| 4.3/5 |
United States of America
| L Sprague de Camp books, Other books|
Ancient Ruins and Archaeology is a 1964 science book by L. Sprague de Camp and Catherine Crook de Camp, one of their most popular works. It was first published by Doubleday and has been reprinted numerous times by other publishers. Paperback editions since 1972 have generally reverted to the title Citadels of Mystery, which was the de Camps' original working title. Translations into French, German and Portuguese have also appeared. Portions of the work had previously appeared as articles in the magazines Astounding Science Fiction, Fate, Frontiers, Natural History Magazine, Other Worlds Science Stories, Science Fiction Quarterly, and Travel.
Ancient Ruins and Archaeology Wikipedia
The work is a guide to a dozen of the more famous ruins from civilizations of ancient times throughout the world, the speculations surrounding their fates, and modern fantasy literature inspired by them. The surveyed sites include Tartessos, the Pyramids of Giza, Stonehenge, Troy, Ma'rib, Zimbabwe, Tintagel, Angkor, the Mayan city of Tikal, the Inca city of Machu Picchu, Nan Matol, and the Moai of Rapa Nui.
Francis D. Lazenby, in the Library Journal, called the book a "highly literate volume" whose "fascinating" accounts "are not simply another retelling: unusual material is added, and in very readable prose, with witty and humorous comments throughout. ... The maps are most helpful; the bibliography is comprehensive; and the notes--mirabile dictu!--are meaningful (not always so in books of this nature). Ancient Ruins and Archaeology should appeal to a wide clientele, for it is popularization at its best. Recommended for any library.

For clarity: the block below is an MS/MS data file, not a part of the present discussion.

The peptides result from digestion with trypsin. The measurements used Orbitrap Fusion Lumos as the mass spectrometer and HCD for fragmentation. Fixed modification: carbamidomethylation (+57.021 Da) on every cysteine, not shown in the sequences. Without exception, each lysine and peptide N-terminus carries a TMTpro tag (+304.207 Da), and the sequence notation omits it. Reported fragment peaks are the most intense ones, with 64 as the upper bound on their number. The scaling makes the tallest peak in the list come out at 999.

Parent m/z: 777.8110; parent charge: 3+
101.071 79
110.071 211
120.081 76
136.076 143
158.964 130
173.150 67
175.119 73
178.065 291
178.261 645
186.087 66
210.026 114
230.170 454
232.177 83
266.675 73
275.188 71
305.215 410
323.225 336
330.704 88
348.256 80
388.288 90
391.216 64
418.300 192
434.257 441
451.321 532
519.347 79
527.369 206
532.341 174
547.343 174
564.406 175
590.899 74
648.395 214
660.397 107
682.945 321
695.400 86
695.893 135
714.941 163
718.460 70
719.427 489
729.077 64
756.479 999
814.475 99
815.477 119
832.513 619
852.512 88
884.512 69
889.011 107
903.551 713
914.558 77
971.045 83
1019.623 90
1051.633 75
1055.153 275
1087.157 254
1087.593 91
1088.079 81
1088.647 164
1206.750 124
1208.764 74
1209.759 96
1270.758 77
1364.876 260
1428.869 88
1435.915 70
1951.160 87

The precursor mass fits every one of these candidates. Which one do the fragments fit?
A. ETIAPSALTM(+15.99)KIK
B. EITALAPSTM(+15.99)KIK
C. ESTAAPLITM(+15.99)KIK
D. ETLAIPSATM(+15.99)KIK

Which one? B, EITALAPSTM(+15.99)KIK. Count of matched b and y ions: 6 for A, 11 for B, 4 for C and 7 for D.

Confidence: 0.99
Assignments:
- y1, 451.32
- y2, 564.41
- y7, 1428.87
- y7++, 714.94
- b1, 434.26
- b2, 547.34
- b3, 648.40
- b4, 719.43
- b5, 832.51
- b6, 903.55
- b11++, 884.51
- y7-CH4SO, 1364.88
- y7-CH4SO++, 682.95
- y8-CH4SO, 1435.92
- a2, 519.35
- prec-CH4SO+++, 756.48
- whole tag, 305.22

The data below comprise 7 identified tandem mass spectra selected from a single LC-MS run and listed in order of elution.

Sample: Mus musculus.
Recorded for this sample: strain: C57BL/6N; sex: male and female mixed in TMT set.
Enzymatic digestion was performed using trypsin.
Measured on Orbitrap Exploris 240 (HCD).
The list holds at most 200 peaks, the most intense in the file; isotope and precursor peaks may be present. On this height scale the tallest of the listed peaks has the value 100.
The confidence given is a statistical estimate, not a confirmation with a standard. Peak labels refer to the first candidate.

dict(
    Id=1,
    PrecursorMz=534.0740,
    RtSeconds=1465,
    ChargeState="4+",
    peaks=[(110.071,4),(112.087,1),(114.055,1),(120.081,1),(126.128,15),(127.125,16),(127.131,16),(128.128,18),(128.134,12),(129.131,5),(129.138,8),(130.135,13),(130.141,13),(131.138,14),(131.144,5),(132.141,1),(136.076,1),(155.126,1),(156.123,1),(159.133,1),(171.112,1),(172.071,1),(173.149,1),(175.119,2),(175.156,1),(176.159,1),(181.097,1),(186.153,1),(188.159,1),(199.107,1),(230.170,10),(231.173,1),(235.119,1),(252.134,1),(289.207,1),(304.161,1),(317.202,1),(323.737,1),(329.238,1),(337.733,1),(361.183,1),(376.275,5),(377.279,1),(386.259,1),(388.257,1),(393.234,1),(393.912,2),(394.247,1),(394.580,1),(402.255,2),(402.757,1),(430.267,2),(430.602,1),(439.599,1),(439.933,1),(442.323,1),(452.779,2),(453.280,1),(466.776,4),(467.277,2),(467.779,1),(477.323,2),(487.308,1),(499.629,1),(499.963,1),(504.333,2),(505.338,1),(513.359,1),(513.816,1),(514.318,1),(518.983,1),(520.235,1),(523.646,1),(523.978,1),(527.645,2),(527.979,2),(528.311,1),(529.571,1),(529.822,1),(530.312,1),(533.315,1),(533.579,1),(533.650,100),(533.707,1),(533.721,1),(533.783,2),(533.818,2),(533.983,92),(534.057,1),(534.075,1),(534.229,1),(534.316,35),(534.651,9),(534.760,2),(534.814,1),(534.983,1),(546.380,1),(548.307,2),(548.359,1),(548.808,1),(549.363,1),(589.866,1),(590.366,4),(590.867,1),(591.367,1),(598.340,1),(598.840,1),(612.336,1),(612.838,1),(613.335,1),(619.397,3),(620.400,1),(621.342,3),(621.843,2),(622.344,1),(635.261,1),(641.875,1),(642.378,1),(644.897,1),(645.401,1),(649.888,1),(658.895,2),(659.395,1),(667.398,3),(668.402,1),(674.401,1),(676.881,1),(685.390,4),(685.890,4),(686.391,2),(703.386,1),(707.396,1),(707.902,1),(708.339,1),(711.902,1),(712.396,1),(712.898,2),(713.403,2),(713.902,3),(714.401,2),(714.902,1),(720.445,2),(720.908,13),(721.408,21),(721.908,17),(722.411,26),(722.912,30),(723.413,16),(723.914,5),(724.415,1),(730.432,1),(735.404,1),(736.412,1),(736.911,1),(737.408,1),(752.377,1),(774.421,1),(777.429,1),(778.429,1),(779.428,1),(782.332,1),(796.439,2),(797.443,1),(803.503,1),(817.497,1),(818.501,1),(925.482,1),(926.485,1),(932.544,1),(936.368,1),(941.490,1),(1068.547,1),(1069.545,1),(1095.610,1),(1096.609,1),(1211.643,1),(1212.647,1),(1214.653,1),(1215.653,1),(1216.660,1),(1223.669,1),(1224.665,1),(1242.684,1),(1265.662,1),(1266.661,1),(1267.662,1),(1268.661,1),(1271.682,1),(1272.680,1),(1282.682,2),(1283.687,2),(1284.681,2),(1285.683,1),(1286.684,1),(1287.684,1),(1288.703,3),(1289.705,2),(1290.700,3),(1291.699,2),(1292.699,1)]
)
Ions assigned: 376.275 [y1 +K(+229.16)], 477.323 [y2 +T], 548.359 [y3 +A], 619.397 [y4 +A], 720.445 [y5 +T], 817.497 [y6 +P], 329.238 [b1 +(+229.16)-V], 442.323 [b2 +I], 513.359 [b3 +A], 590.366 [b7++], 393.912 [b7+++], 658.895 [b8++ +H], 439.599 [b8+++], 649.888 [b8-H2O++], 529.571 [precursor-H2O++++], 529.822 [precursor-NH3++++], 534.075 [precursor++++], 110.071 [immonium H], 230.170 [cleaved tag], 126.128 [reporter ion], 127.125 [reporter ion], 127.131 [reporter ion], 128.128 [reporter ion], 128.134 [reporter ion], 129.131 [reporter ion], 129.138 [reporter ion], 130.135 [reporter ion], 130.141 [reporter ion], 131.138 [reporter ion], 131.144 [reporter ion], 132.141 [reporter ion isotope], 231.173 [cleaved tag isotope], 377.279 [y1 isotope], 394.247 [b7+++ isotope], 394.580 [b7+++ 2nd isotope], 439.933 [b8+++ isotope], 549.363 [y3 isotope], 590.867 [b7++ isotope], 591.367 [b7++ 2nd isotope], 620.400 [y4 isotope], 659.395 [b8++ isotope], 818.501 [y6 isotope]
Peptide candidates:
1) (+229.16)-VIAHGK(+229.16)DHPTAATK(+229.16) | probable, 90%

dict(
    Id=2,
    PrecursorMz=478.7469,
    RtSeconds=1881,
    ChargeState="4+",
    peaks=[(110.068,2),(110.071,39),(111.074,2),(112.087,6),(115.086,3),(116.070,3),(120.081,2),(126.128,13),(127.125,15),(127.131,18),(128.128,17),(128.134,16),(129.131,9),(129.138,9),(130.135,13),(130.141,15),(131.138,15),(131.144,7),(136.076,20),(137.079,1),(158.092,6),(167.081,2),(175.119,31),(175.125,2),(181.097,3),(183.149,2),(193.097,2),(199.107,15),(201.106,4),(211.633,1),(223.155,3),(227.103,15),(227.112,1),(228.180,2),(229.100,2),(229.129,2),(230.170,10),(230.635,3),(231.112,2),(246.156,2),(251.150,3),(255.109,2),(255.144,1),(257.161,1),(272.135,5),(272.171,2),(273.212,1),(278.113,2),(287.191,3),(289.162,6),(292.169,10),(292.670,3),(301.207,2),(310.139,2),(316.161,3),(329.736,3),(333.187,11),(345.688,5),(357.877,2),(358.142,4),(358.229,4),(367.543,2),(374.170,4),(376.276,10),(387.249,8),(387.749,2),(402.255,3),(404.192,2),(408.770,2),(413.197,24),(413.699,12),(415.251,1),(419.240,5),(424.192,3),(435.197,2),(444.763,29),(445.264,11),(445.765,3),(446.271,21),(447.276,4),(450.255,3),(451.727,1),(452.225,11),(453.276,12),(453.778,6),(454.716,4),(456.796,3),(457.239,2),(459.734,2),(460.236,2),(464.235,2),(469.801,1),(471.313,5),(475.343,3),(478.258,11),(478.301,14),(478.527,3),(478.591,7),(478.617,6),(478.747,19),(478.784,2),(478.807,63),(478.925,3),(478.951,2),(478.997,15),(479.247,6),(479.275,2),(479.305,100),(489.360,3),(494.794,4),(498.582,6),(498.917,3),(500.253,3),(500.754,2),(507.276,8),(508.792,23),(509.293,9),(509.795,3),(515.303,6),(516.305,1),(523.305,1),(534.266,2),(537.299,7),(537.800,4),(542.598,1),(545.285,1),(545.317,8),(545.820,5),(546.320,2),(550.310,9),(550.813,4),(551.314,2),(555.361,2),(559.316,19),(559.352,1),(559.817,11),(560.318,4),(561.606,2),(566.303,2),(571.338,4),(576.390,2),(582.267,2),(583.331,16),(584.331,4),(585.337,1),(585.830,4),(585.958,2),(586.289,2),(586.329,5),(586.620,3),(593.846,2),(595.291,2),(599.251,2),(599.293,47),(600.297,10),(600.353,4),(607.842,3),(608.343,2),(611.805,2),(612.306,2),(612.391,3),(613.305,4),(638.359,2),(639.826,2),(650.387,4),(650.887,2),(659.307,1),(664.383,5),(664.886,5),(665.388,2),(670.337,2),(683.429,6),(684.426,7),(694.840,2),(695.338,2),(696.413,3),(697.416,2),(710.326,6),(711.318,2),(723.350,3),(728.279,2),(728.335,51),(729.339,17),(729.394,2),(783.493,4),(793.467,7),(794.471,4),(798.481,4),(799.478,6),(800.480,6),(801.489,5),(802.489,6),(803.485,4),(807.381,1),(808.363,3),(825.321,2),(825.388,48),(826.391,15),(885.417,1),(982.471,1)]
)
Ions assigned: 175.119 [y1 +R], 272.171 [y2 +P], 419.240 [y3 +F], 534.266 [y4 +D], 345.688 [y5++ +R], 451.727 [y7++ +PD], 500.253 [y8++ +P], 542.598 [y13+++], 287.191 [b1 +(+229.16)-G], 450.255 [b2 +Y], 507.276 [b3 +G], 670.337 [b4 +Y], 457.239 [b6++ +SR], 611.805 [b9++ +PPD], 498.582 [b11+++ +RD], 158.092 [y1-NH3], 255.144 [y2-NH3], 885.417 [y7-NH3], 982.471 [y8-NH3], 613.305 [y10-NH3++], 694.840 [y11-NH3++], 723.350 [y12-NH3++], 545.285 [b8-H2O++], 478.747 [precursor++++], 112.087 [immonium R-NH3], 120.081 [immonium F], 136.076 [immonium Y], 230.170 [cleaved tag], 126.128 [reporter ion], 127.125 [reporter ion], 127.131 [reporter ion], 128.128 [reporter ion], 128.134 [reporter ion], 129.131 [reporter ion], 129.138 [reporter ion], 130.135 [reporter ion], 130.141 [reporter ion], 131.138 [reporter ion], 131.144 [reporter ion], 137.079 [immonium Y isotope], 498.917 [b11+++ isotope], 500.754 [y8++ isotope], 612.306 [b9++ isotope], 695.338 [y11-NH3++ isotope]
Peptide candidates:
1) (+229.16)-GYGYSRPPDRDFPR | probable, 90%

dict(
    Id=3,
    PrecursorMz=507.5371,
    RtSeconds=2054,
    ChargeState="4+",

Edward B. Garside in the New York Times calls the book "delightful reading," "a fine popularization, written with great verve, yet based on solid fact." He finds it "quite different from what its rather formal title might lead one to expect. The de Camps tell about ... famous ruins in such a way that they can be watched ... emerging ... from the mists of romance and legend into the more certain light of modern archeology. By playing off folklore and fancy against archeological fact, they humanize their otherwise alien antiquities, while giving us a pleasurable sense of sharing in archeology's gradual discovery of their true history and meaning."
Orville Prescott, writing for the same paper, states "[a] livelier introduction to these ruins and mysteries could not be found." "The de Camps as a team write with the same breezy zest that has added flavor to Mr. de Camp's many earlier books. / All 12 chapters in "Ancient Ruins and Archaeology" are informative and entertaining. And many of them are unusual because of the scornful relish with which the de Camps demolish the absurd theories, fantastic fantasies and crackpot prophecies of cultists and hoaxers." He finds them "expert in condensing archaeological, anthropological and historical facts. And they have the good sense to admit frequently that much of what we would like to know is still unknown." He questions the relevance of the chapters debunking the legends of Atlantis and King Arthur but feels the book's chief trouble is that "[s]o much has been written recently about the pyramids, Troy and Mycenae that anyone attracted by this book has probably read other capable accounts of them." He concludes nonetheless that "[a]nyone who has never read about these matters should find [the book] briskly entertaining."